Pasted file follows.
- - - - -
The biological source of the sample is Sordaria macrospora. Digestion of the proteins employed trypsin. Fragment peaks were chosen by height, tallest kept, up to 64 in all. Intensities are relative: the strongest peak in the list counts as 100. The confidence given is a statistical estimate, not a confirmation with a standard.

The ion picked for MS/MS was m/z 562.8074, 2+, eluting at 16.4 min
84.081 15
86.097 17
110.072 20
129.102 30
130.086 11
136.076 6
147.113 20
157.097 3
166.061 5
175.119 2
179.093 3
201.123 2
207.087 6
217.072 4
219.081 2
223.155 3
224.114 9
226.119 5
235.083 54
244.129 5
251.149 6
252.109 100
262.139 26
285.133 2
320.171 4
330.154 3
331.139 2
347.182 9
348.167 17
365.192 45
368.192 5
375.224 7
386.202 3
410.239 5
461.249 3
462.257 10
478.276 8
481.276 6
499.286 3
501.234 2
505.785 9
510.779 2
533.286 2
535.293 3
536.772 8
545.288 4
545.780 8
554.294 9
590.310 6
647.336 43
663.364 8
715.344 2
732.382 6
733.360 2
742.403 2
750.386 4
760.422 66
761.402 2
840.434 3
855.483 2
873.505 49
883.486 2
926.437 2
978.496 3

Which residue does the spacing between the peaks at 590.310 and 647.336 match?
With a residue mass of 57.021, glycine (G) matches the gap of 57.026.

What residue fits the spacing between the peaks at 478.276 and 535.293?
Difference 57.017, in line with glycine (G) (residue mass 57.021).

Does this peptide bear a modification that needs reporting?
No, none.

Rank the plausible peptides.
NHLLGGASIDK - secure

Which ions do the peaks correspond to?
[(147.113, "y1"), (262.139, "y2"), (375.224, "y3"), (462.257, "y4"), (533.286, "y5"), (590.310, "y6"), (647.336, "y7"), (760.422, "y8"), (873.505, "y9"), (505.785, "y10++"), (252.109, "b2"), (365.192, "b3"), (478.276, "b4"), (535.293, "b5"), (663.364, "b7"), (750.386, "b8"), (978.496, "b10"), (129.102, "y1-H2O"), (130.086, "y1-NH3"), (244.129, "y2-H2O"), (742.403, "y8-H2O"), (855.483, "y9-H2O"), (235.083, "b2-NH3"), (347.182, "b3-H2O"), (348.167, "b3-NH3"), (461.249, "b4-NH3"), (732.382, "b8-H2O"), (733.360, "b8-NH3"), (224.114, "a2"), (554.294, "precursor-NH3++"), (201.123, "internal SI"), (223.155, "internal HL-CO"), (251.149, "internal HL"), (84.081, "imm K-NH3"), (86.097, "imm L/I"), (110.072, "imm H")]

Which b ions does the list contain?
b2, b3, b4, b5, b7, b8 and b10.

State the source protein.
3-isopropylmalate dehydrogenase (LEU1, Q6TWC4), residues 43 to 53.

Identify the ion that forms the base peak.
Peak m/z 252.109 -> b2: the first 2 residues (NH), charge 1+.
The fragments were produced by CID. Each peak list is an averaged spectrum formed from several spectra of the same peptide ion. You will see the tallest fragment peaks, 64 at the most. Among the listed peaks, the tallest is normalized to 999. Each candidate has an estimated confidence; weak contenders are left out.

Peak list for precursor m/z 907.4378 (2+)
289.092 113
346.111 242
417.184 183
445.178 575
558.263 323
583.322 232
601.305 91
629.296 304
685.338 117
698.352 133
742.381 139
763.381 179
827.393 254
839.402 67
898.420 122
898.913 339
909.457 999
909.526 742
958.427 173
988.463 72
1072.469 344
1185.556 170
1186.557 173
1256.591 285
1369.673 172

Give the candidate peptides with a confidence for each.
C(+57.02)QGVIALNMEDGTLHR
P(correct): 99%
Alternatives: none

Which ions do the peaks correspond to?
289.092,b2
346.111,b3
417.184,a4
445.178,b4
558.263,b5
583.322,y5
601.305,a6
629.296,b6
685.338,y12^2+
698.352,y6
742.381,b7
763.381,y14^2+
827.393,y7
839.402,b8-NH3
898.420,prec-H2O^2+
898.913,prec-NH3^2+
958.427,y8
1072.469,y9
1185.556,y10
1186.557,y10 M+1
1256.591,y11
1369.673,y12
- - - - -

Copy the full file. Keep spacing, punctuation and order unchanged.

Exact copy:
The biological source of the sample is Sordaria macrospora. Digestion of the proteins employed trypsin. Fragment peaks were chosen by height, tallest kept, up to 64 in all. Intensities are relative: the strongest peak in the list counts as 100. The confidence given is a statistical estimate, not a confirmation with a standard.

The ion picked for MS/MS was m/z 562.8074, 2+, eluting at 16.4 min
84.081 15
86.097 17
110.072 20
129.102 30
130.086 11
136.076 6
147.113 20
157.097 3
166.061 5
175.119 2
179.093 3
201.123 2
207.087 6
217.072 4
219.081 2
223.155 3
224.114 9
226.119 5
235.083 54
244.129 5
251.149 6
252.109 100
262.139 26
285.133 2
320.171 4
330.154 3
331.139 2
347.182 9
348.167 17
365.192 45
368.192 5
375.224 7
386.202 3
410.239 5
461.249 3
462.257 10
478.276 8
481.276 6
499.286 3
501.234 2
505.785 9
510.779 2
533.286 2
535.293 3
536.772 8
545.288 4
545.780 8
554.294 9
590.310 6
647.336 43
663.364 8
715.344 2
732.382 6
733.360 2
742.403 2
750.386 4
760.422 66
761.402 2
840.434 3
855.483 2
873.505 49
883.486 2
926.437 2
978.496 3

Which residue does the spacing between the peaks at 590.310 and 647.336 match?
With a residue mass of 57.021, glycine (G) matches the gap of 57.026.

What residue fits the spacing between the peaks at 478.276 and 535.293?
Difference 57.017, in line with glycine (G) (residue mass 57.021).

Does this peptide bear a modification that needs reporting?
No, none.

Rank the plausible peptides.
NHLLGGASIDK - secure

Which ions do the peaks correspond to?
[(147.113, "y1"), (262.139, "y2"), (375.224, "y3"), (462.257, "y4"), (533.286, "y5"), (590.310, "y6"), (647.336, "y7"), (760.422, "y8"), (873.505, "y9"), (505.785, "y10++"), (252.109, "b2"), (365.192, "b3"), (478.276, "b4"), (535.293, "b5"), (663.364, "b7"), (750.386, "b8"), (978.496, "b10"), (129.102, "y1-H2O"), (130.086, "y1-NH3"), (244.129, "y2-H2O"), (742.403, "y8-H2O"), (855.483, "y9-H2O"), (235.083, "b2-NH3"), (347.182, "b3-H2O"), (348.167, "b3-NH3"), (461.249, "b4-NH3"), (732.382, "b8-H2O"), (733.360, "b8-NH3"), (224.114, "a2"), (554.294, "precursor-NH3++"), (201.123, "internal SI"), (223.155, "internal HL-CO"), (251.149, "internal HL"), (84.081, "imm K-NH3"), (86.097, "imm L/I"), (110.072, "imm H")]

Which b ions does the list contain?
b2, b3, b4, b5, b7, b8 and b10.

State the source protein.
3-isopropylmalate dehydrogenase (LEU1, Q6TWC4), residues 43 to 53.

Identify the ion that forms the base peak.
Peak m/z 252.109 -> b2: the first 2 residues (NH), charge 1+.
The fragments were produced by CID. Each peak list is an averaged spectrum formed from several spectra of the same peptide ion. You will see the tallest fragment peaks, 64 at the most. Among the listed peaks, the tallest is normalized to 999. Each candidate has an estimated confidence; weak contenders are left out.

Peak list for precursor m/z 907.4378 (2+)
289.092 113
346.111 242
417.184 183
445.178 575
558.263 323
583.322 232
601.305 91
629.296 304
685.338 117
698.352 133
742.381 139
763.381 179
827.393 254
839.402 67
898.420 122
898.913 339
909.457 999
909.526 742
958.427 173
988.463 72
1072.469 344
1185.556 170
1186.557 173
1256.591 285
1369.673 172

Give the candidate peptides with a confidence for each.
C(+57.02)QGVIALNMEDGTLHR
P(correct): 99%
Alternatives: none

Which ions do the peaks correspond to?
289.092,b2
346.111,b3
417.184,a4
445.178,b4
558.263,b5
583.322,y5
601.305,a6
629.296,b6
685.338,y12^2+
698.352,y6
742.381,b7
763.381,y14^2+
827.393,y7
839.402,b8-NH3
898.420,prec-H2O^2+
898.913,prec-NH3^2+
958.427,y8
1072.469,y9
1185.556,y10
1186.557,y10 M+1
1256.591,y11
1369.673,y12